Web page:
Church Write-Up: Parental Equation, Bruised Reed and Smoldering Wick, Costly Parchment

Here are three items about Sunday morning’s LCMS service.

A. The youth pastor was saying that children should honor their parents. Our parents are not perfect, he said, but they have done for us more than we have done for them. That may not be true for everyone, but it has been true for me.

B. The pastor talked about how we do not like to fail. Some of us quit projects midway because we are frustrated and we would rather quit than fail. Or we paint a bulls-eye around our arrow, rationalizing to ourselves that we hit the target. When it comes to God’s commands about how we should live, we find ourselves in many cases missing the target altogether. God did not give us the law just so we can fail, however, for the law instructs us as to how to live God’s way of life, different from what the world lives.

Jesus is God’s ultimate servant who acted in a manner that glorifies God. Isaiah 42:3 affirms that the servant shall not break a bruised reed or snuff out a smoldering wick. A bruised reed was a reed that was bent over by the winds and unable to become straight. We may find ourselves broken by life and by our sins, unable in our own strength to get back up. Like a smoldering wick, our sin and selfishness have snuffed out our relationships with God and others.

C. The Sunday school class was the series about the production of books in antiquity. Papyri were good for books because they were from plants, whereas animals (for leather and parchment) were costly to raise. But papyri mainly grew in Egypt and, as plants, dried out and became brittle. Leather and parchment were more durable but were from animals, and it was costly to raise animals for writing material, to devote time and resources to feeding and watering them when most people went to bed hungry. The teacher was illustrating and reinforcing a point that he made last week: that it was costly to produce books. Consequently, even scribes with adequate materials abbreviated some words to spread out the supply of their materials.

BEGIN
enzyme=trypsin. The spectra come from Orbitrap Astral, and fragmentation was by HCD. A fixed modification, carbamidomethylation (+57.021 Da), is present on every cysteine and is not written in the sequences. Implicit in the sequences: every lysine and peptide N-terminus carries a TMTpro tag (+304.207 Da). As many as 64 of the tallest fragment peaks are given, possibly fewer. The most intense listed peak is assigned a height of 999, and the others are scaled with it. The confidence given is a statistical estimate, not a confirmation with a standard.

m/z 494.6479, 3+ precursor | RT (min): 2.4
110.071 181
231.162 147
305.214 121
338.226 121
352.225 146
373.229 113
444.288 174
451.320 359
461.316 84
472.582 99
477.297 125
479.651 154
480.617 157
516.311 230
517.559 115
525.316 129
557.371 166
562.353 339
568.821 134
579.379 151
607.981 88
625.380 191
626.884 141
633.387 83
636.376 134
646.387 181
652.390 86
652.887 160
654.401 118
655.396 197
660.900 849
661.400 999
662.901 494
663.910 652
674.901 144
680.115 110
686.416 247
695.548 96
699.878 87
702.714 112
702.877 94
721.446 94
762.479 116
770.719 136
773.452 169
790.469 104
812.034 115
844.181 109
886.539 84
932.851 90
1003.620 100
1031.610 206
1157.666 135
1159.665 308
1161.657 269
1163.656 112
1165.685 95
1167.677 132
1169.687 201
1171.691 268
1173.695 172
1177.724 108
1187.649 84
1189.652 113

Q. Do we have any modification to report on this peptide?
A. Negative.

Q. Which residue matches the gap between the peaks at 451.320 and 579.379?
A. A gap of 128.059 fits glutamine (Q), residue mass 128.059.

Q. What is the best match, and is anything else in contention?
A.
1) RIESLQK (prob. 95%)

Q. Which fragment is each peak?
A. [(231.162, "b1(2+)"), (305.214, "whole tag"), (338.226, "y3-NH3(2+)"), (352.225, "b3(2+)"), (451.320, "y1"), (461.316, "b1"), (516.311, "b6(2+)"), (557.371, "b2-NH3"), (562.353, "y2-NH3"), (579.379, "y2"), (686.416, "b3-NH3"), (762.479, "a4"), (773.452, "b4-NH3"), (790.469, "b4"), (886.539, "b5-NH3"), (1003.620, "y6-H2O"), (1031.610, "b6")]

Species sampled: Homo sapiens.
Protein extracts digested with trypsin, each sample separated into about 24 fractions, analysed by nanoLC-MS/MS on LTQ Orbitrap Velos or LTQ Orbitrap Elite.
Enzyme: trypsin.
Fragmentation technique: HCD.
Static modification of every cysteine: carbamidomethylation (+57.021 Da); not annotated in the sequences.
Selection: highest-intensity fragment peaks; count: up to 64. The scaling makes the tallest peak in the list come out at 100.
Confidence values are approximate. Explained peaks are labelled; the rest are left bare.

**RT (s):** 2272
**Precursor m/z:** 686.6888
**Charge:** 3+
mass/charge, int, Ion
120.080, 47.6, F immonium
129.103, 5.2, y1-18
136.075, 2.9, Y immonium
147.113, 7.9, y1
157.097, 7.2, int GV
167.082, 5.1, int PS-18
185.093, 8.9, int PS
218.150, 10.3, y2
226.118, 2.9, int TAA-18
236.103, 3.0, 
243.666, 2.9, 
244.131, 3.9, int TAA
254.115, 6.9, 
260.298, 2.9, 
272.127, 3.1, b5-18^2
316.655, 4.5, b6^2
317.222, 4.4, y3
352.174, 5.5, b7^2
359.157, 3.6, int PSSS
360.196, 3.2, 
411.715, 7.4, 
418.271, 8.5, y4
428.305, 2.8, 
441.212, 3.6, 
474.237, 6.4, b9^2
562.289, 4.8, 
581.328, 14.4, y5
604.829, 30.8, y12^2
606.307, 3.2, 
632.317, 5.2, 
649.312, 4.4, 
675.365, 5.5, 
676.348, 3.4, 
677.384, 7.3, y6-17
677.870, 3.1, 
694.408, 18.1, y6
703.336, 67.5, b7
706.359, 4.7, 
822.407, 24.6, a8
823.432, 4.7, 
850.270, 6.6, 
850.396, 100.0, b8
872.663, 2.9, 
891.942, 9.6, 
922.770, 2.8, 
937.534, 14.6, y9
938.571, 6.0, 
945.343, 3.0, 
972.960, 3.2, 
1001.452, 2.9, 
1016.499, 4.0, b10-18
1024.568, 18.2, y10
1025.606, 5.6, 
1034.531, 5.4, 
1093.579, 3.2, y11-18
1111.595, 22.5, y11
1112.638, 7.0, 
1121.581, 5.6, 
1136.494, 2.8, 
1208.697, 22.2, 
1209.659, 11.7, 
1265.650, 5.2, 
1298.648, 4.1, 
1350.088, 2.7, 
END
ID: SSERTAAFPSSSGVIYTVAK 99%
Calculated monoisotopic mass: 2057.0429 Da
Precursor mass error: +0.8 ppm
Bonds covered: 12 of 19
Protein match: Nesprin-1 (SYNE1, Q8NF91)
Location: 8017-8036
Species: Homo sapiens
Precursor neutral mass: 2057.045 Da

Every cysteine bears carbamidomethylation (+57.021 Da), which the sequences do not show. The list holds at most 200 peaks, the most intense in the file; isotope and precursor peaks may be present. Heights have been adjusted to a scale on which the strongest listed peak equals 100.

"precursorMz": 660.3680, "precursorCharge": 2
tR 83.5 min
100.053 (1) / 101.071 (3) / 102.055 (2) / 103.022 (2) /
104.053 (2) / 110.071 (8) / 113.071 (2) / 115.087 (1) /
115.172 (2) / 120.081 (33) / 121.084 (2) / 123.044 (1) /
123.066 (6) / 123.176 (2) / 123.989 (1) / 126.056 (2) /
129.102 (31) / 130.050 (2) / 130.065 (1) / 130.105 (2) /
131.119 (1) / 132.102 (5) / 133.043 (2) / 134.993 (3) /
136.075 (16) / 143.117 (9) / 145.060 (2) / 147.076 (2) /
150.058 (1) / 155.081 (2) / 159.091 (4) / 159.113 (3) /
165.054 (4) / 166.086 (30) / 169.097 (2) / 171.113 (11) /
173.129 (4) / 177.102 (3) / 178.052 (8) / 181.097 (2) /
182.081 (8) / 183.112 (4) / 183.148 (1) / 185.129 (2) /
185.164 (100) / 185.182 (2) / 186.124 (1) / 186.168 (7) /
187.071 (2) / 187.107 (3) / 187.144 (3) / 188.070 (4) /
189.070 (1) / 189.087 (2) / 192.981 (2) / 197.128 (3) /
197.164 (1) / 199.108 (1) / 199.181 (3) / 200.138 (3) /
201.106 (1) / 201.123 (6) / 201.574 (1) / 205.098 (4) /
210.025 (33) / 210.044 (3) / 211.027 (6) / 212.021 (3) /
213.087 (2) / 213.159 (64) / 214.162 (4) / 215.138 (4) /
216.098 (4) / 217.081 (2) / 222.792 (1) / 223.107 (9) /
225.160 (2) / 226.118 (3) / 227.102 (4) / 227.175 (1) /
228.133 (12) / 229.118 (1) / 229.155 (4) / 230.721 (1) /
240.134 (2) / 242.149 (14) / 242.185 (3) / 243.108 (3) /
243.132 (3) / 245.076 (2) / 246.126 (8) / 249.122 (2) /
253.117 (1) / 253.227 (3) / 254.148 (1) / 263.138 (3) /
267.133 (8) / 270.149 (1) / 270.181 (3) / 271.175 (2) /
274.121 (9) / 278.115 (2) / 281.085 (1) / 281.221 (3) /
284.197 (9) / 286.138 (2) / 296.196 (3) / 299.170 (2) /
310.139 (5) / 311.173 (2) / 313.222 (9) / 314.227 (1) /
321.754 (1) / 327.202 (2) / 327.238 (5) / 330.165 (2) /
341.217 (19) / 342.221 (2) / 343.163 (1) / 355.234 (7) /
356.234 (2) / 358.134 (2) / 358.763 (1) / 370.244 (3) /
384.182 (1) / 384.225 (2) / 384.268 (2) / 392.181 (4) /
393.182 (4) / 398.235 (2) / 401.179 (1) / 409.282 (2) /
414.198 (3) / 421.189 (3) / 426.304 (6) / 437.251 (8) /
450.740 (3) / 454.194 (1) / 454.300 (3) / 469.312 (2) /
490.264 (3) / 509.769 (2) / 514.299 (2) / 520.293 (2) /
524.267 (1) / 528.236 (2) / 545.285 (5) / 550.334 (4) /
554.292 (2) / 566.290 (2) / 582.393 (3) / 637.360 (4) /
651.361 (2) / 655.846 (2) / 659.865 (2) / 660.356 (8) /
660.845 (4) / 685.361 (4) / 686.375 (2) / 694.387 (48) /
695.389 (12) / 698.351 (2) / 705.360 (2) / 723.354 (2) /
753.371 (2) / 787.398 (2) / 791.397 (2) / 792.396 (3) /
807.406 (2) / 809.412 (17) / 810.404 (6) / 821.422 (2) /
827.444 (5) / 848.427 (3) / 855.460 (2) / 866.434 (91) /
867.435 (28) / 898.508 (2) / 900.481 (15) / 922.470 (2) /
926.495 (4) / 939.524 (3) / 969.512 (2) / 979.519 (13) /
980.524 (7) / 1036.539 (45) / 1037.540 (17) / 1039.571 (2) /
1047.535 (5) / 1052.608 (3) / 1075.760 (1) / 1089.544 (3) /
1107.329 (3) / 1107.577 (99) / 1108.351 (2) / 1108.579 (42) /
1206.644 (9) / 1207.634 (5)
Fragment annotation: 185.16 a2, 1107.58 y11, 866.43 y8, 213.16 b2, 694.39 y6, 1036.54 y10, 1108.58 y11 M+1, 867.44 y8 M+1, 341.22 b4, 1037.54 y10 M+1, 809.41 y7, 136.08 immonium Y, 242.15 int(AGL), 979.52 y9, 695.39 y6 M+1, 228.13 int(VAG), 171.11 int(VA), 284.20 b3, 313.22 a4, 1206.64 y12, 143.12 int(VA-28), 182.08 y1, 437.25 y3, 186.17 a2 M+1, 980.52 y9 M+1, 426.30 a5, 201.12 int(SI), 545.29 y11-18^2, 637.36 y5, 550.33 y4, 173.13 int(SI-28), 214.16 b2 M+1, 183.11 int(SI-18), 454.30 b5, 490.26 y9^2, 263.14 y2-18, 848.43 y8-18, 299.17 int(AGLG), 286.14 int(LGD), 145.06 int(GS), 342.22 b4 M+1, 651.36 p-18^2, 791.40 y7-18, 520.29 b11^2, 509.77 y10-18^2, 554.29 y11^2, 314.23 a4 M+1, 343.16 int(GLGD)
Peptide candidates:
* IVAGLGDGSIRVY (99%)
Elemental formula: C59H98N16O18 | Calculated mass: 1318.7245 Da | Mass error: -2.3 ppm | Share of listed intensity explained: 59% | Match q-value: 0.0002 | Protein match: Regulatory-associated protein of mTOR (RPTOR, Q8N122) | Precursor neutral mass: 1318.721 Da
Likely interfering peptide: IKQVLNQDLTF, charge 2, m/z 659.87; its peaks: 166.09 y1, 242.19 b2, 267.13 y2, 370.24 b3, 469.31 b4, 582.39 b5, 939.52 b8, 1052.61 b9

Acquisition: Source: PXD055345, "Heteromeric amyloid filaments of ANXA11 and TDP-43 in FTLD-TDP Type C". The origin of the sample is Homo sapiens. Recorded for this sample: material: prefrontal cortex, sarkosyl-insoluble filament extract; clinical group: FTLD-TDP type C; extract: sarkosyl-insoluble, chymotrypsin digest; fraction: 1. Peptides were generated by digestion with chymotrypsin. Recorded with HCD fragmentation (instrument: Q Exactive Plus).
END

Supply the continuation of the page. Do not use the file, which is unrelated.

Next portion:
Suppose, the teacher said, you have Ron in one city and Jay in the other. Both are Christians. They ask each other what books each other’s church has. Ron’s church has the Gospel of Matthew and the Gospel of the Ebionites. Jay’s church has the Gospel of Mark and the Gospel of Mary. They then ask each other what they use in church services, and Ron’s church uses the Gospel of Matthew, and Jay’s church uses the Gospel of Mark. Each wants a copy of the other’s Gospel, but it would take a while for them to get that. They have to get the materials and find a scribe, then transporting the material will be time-consuming. The teacher was saying that one reason for canonization—deciding which books to copy and circulate for usage—was economic: they had to pick which books they deemed important, since books were costly to make.

About jamesbradfordpate

My name is James Pate. This blog is about my journey. I read books. I watch movies and TV shows. I go to church. I try to find meaning. And, when I can’t do that, I just talk about stuff that I find interesting. I have degrees in fields of religious studies. I have an M.Phil. in the History of Biblical Interpretation from Hebrew Union College in Cincinnati, Ohio. I also have an M.A. in Hebrew Bible from Jewish Theological Seminary, an M.Div. from Harvard Divinity School, and a B.A. from DePauw University.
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